I’ve been raised around cowboys my whole life. It’s a generational thing. My granddad, Ed Craig, built the first rodeo grounds in Bruneau, ID, with the help of my Dad, Jim, and Uncle Bob. Granddad used to rope and bulldog (steer wrestle). Bob rode bulls, saddle broncs, and bareback. Granddad and Bob were both also rodeo judges. My dad managed horse and cattle ranches all his life. He trained and showed horses in California for years. He also raised, trained and sold cow dogs.
Cowboy is not just a word describing a man who wears a hat, boots, and pair of Wranglers. It’s not just a man who rides in the rodeo circuit either. I don’t believe it is even just a word for someone who makes his living on a ranch. I’ve known a lot of people who worked, lived on, and owned ranches that I don’t consider cowboys. I also know a few cowboys who now make their living in town.
Although all the above can be part of a cowboy, to me the word produces deeper images. My mind flashes back and I can see my Granddad digging in his flower bed. My Grandma Odessa used to have beautiful flowers. After she was gone, Granddad still always had a beautiful flower bed. Now I’m not sure if he kept up her tradition, or it was his love all along!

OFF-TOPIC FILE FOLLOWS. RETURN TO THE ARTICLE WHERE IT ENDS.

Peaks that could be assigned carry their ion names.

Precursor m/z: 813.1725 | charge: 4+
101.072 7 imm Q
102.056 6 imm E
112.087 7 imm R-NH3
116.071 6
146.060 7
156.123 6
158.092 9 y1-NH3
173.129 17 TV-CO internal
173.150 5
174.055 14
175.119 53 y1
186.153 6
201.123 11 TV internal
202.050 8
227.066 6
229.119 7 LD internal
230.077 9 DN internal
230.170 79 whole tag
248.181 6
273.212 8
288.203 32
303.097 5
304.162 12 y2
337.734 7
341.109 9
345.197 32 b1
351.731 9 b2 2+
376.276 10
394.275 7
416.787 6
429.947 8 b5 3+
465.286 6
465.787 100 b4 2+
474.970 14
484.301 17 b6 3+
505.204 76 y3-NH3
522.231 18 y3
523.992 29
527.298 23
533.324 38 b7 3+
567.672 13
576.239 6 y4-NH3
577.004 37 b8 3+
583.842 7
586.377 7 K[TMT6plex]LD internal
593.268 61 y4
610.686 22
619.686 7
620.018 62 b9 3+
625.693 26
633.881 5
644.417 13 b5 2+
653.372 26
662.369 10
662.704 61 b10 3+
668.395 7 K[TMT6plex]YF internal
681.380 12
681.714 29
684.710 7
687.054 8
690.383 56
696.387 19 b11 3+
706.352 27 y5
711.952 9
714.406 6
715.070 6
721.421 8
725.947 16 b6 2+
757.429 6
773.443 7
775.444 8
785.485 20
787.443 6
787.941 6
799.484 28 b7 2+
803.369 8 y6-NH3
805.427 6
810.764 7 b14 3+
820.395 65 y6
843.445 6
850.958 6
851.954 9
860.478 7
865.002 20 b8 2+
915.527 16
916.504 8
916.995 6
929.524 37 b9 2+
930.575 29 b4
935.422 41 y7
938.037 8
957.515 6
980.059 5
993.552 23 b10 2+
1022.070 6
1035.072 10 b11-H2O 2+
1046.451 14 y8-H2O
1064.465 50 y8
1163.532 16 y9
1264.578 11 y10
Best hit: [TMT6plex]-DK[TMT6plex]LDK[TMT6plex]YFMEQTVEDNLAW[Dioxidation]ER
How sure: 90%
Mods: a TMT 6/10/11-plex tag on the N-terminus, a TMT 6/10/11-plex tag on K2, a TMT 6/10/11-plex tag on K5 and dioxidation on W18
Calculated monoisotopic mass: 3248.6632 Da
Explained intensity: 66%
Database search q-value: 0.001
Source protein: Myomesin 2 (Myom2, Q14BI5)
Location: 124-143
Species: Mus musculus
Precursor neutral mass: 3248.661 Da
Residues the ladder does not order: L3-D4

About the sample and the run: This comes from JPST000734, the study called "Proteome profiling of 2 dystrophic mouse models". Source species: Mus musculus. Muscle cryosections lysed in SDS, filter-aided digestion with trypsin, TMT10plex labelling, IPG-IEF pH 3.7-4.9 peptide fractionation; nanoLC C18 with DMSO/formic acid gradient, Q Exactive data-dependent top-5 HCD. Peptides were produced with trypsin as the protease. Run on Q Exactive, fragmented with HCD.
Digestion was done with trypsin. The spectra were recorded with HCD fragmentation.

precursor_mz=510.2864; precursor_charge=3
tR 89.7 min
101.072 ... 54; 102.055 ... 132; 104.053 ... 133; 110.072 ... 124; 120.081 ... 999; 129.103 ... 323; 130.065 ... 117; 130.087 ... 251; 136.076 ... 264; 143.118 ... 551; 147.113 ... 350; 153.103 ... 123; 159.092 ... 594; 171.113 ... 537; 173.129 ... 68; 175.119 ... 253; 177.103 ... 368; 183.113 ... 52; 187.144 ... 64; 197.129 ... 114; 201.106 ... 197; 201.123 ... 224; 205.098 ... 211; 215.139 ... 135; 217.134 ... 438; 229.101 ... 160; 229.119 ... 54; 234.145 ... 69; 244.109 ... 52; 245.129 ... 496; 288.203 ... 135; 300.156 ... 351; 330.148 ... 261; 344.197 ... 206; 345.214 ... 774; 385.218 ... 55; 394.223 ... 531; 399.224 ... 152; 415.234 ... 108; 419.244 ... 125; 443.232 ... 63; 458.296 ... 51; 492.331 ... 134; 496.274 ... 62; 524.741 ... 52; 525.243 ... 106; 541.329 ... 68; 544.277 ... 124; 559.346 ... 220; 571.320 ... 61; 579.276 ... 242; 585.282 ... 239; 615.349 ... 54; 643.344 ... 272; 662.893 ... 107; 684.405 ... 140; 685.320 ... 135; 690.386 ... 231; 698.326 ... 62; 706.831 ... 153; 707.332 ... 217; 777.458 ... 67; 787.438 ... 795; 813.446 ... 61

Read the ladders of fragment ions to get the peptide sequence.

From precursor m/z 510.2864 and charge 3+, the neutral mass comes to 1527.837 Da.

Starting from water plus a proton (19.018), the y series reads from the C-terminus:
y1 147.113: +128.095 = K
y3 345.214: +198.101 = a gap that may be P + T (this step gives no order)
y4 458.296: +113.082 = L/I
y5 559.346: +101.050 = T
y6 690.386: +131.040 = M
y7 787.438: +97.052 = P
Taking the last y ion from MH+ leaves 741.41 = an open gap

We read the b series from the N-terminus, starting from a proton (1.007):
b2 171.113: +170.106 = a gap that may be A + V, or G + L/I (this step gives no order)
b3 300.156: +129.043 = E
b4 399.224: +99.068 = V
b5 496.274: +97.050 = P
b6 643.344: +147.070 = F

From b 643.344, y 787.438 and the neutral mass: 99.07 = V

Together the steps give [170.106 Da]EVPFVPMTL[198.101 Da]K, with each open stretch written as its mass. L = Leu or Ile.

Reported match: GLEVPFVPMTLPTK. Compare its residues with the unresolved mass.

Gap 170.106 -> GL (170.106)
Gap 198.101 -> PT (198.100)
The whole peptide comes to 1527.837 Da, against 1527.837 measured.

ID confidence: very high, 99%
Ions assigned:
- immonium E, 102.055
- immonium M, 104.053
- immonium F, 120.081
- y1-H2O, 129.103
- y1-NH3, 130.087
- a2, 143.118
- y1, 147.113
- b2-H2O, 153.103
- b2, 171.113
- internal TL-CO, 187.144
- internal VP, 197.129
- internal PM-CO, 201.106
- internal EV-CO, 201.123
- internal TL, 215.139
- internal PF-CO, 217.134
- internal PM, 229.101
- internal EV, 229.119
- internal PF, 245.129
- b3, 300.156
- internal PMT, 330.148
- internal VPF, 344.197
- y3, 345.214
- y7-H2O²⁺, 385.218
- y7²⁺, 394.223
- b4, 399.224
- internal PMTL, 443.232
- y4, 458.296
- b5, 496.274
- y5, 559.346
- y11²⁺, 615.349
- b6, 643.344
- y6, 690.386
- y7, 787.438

I see my Uncle Bob playing with all us kids. He was always full of pranks, and seemed more like one of us than an adult. I think he will always be a kid; he’s just in a grown up body!
When I look back in time at my dad, I just see love. Dad always had time for Pat and me. We followed him around while he worked, whether it was feeding cows, irrigating or riding. He was always there for us, and still is.
My husband Mike is also a cowboy. He never rodeoed, but he was born and raised on the family ranch at Nye, MT, which we came back to and he ran for twenty years. He also worked on, and then managed the U3 ranch in Wells, NV for 17 years.
All the cowboys in my life have a common thread or two. They are hard-working men. They live a life based on honesty, integrity, and kindness. They love their families, dogs, horses, and cattle. They love their lifestyle and their land…but would never value them more than their wife, or children.
Some may see a man wearing a hat and boots on CMT singing a great country song and call him a cowboy. ( And there are some of those, George Strait being one.) But cowboy is a special word to me and belongs to those who can fill the boots of those special few.